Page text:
Annapurna Pictures’ “Foxcatcher” is the true crime-drama story of billionaire John Du Pont (Steve Carell) and his relationship with Olympic gold winning wrestlers Mark (Channing Tatum) and David (Mark Rufallo) Schultz. It covers the years that the Schultz brothers spent training at Du Pont’s property Foxcatcher farms.
The film attempts to be a study on themes such as obsession, broken relationships and mental illness. Unfortunately, it falls short on all accounts as it struggles to understand what kind of film it actually is.
Through the first act and most of the second act, you think you are watching a sports film, but even that doesn’t quite describe it. The feel is so much darker than a sports film ever would be. Instead of feeling inspired by the events in the first two acts, you are left both wanting more and feeling sorry for the characters involved. Even when the Schultz brothers meet DuPont – something that is incredibly beneficial to them – there is a morose feeling.
Another example of this bleakness is during the Olympic trials. This is the event the Schultz brothers have been training for the majority of the film. However, when the film gets to it, I didn’t feel a particular attachment to the brothers.
Toward the end of the second act, the film takes an abrupt turn and I finally understood that I may, in fact, not be watching a sports film. The focus is no longer on athletic activities, which at this point was the only thing keeping the façade of a sports film alive. Unfortunately, the film doesn’t replace the failed genre with another. Instead, we are left confused and wondering what the film is about.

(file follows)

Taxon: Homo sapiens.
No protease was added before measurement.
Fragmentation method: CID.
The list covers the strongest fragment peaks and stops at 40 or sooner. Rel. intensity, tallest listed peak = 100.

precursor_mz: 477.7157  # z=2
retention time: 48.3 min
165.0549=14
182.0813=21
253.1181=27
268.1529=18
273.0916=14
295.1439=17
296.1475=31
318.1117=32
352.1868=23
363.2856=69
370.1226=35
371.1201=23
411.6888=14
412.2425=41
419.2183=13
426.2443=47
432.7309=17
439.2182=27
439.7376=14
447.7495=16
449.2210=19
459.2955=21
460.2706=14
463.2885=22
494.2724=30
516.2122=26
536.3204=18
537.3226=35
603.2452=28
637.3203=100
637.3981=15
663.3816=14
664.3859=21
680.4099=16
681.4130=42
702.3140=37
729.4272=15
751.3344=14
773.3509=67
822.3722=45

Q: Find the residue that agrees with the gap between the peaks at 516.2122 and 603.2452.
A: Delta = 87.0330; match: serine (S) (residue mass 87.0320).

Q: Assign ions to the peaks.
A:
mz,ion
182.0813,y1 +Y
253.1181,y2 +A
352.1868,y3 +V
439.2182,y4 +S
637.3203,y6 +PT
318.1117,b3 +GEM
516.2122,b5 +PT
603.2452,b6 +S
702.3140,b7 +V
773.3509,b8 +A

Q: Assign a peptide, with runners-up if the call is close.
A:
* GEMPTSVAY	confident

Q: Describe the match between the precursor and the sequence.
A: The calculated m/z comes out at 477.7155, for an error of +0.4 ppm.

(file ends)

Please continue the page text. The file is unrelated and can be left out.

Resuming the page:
The last half hour or so meanders along, not really gaining any momentum in a particular direction. With minutes left in the film, the true crime part of the story finally comes to fruition, but it is far too late to be satisfying. It creates the feeling of being robbed.
The worst thing about “Foxcatcher” is it didn’t just suffer from identity crisis. The acting performances were less than top-notch all around. Carell’s performance as Du Pont held a lot of promise as a break from comedic roles but fell devastatingly short (as I could never quite get over seeing him as Michael Scott or one of his many other humorous roles). But beside that, his performance still fell flat. His character dealt with rich issues, yet none of them were explored in detail. Instead, the film skated over each one, barely giving it enough time to take a breath before disappearing entirely.
Real life is not very exciting most of the time. The beauty of film is that it cuts out the boring parts and makes the exciting parts more exhilarating. “Foxcatcher” didn’t do this. Maybe we got a truer story, but it was a story that sacrificed any semblance of entertainment or artistic value.
Matt Whitney is a senior film production major. This review reflects the view of the writer only.